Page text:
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How can I cope with holiday stress during COVID-19?

For many people, the holiday season is an overwhelming time, even in typical years. However, with COVID-19 cases on the rise and new restrictions being placed, you may be feeling even more overwhelmed than usual. In fact, it is completely normal to feel increased stress and anxiety during times like these.

While this season may not look like what you had anticipated, here are some practical mental health tips so you can have a happy and healthy holiday season:

  • Find ways to celebrate safely. Even with COVID-19 restrictions in place, it is still possible to celebrate the holidays with your loved ones while still staying safe and responsible. Whether you host a virtual dinner, spend the holidays at home or create new traditions, be creative and have a meaningful holiday season at home.
  • Take care of your body. Make sure to eat healthy foods and get enough sleep. While the winter weather can make you want to spend all your free time under a blanket, it is also important to remain active. Try to go outside and get some fresh air, but if it’s too cold out for your favorite outdoor activities, there are plenty of ways to get active at home. You can invest in workout equipment, watch fitness videos online or even incorporate more physical activity into your daily routine by walking more.
  • Learn how to respond to feeling overwhelmed. While it can be frustrating, recognize that some unforeseen circumstances are out of your control. Instead of focusing on what you can’t control, focus on what you can. Practicing mindfulness and meditation can help ground you when you feel overwhelmed by unpredictability.
  • Spend time with others. Plan fun activities and things to look forward to during the colder and darker months. Some fun activities to add to your winter list could include:
  • Go on walks or partake in outdoor activities with your household.
  • Plan a weekly movie or game night with those in your ‘bubble’ to look forward to every week.
  • Have a craft night where you decorate and personalize your masks.
  • Re-discover your pantry and make something new in the kitchen with your family.
  • Have a dance party with your family (or with yourself).
  • Take time for yourself. Take advantage of the quiet winter season to decompress and do some self-care. When you find an activity that brings you peace, incorporate it into your daily or weekly routine. By being consistent and intentional with your self-care routine, you can reduce or prevent feelings of stress and anxiety. Here are some small ways to stay balanced when you begin to feel overwhelmed:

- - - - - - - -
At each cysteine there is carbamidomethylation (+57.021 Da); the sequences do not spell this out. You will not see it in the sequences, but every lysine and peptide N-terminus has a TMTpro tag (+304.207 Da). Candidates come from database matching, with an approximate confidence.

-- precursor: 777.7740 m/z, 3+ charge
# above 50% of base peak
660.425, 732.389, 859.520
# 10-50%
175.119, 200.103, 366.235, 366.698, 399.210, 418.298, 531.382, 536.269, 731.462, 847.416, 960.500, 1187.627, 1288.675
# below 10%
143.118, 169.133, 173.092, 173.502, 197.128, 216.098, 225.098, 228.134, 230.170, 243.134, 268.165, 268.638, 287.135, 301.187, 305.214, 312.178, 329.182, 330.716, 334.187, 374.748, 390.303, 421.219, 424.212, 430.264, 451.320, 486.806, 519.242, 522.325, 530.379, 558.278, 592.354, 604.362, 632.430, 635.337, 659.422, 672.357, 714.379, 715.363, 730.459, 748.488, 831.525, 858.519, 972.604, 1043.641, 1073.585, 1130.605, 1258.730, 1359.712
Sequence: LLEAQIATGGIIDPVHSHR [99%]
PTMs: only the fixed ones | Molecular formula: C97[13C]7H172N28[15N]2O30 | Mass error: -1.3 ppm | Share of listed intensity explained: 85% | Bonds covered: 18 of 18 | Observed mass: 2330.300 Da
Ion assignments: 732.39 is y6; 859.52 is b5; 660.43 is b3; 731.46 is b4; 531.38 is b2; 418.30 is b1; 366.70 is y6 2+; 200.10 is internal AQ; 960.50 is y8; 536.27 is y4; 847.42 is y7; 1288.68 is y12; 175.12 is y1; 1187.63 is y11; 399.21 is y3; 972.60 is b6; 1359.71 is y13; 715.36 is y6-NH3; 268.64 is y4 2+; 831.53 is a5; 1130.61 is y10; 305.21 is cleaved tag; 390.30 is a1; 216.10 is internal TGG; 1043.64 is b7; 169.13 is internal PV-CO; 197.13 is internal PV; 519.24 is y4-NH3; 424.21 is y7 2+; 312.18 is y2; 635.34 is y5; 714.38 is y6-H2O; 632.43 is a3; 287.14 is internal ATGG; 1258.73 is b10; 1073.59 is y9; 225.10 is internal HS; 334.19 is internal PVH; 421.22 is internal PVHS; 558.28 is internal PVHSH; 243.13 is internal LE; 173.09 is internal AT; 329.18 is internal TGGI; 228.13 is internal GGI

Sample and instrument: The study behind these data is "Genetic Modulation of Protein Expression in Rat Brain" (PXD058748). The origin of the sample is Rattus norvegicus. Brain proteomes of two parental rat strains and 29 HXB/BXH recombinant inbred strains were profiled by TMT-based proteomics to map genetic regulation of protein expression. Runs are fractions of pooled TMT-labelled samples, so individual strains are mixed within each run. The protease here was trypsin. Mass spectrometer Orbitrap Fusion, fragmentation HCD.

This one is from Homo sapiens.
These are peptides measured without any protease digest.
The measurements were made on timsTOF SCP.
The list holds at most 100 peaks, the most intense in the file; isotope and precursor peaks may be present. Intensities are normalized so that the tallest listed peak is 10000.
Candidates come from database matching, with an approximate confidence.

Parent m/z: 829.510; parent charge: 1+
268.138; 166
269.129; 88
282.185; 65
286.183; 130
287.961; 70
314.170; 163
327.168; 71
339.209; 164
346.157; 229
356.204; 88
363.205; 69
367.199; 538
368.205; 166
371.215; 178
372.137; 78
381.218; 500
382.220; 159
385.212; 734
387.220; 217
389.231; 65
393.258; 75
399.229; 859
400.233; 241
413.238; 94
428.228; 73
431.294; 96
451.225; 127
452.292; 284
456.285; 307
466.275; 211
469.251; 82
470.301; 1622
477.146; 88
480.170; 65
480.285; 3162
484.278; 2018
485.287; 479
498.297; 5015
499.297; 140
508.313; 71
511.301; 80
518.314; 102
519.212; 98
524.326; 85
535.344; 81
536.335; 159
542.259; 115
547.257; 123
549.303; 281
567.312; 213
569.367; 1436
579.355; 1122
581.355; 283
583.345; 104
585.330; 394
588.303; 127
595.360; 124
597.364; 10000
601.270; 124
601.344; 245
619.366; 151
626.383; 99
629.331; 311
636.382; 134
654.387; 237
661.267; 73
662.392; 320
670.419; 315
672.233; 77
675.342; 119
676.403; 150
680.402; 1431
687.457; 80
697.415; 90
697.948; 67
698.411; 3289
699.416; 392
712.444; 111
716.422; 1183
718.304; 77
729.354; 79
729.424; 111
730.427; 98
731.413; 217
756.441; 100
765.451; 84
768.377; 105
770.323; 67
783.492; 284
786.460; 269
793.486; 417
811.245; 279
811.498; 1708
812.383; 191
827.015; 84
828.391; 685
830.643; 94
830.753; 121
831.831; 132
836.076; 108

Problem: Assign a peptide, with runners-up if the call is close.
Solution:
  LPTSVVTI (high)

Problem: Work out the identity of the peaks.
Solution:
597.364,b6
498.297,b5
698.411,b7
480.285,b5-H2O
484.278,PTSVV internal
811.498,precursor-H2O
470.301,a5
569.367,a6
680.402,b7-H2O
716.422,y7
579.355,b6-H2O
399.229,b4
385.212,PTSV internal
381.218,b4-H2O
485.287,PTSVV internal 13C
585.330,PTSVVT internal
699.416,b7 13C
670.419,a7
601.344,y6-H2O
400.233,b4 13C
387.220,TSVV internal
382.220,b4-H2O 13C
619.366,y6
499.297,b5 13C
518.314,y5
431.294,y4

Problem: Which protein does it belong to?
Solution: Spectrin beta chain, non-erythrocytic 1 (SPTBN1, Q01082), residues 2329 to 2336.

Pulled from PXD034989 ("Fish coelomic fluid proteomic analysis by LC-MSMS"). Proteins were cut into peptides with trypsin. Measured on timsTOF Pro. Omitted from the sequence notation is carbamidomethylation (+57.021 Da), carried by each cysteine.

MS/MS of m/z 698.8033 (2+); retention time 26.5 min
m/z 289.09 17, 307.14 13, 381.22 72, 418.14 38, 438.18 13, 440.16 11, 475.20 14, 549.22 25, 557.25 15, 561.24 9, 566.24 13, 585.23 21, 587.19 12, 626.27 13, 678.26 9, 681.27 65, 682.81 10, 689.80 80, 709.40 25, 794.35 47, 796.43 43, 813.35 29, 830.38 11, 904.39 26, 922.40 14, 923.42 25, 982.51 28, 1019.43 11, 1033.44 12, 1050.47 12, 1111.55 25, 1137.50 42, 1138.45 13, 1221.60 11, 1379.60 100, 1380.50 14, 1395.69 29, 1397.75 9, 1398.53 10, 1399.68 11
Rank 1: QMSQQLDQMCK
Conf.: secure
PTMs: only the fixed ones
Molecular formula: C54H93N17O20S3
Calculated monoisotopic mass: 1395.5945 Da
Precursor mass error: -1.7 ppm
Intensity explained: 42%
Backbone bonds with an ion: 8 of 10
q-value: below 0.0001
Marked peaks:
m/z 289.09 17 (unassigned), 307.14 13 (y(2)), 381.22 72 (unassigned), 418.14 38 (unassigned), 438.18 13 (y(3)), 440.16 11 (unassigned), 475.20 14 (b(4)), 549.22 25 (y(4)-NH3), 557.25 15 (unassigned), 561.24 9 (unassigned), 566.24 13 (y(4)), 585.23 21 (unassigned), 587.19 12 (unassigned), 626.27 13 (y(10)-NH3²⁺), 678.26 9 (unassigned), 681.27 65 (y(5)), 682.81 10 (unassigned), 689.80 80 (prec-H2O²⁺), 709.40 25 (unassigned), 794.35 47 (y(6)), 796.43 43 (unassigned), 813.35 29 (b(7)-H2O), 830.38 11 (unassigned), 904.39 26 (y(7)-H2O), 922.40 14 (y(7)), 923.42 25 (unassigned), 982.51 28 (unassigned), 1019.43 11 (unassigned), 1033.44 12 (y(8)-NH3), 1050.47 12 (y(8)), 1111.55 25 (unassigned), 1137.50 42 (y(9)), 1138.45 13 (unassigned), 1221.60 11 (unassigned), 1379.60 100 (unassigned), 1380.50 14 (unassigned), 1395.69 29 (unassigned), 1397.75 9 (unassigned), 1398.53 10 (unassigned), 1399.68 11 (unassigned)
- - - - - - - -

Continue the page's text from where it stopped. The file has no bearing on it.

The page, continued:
• Reset. If you feel burned out, it’s important to make sure you’re getting enough sleep, eating nutritious meals, drinking lots of water and staying active. Incorporating these things into your routine will leave you feeling good inside and out.
  • Moderate. When stressed, you may find yourself turning to alcohol or unhealthy foods. It’s important to recognize this coping mechanism only gives you short-term relief and can worsen your physical and mental health.
  • Organize. Turn on your favorite playlist, podcast or movie and clean out that area of your house that you have been putting off. You will not only feel accomplished but being in a tidy space also brings clarity.
  • Plan. Take the extra time at home to sit down and plan out some realistic goals you’d like to achieve in the upcoming year. While 2020 has been unpredictable, it can be motivating to focus on the aspects of your life that you do have control over.
  • Participate. With more time inside, you can finally read that book, take that online course, bake that recipe or kick off the hobby you’ve been dying to try. Staying productive with activities you enjoy can help you remain present.
  • Connect. Winter months can amplify loneliness. Check in with your loved ones through phone or video chat.

Source: CDC, Indiana University Health

This article was written and edited by the Tayo editorial desk and has been reviewed by an independent panel of subject matter experts.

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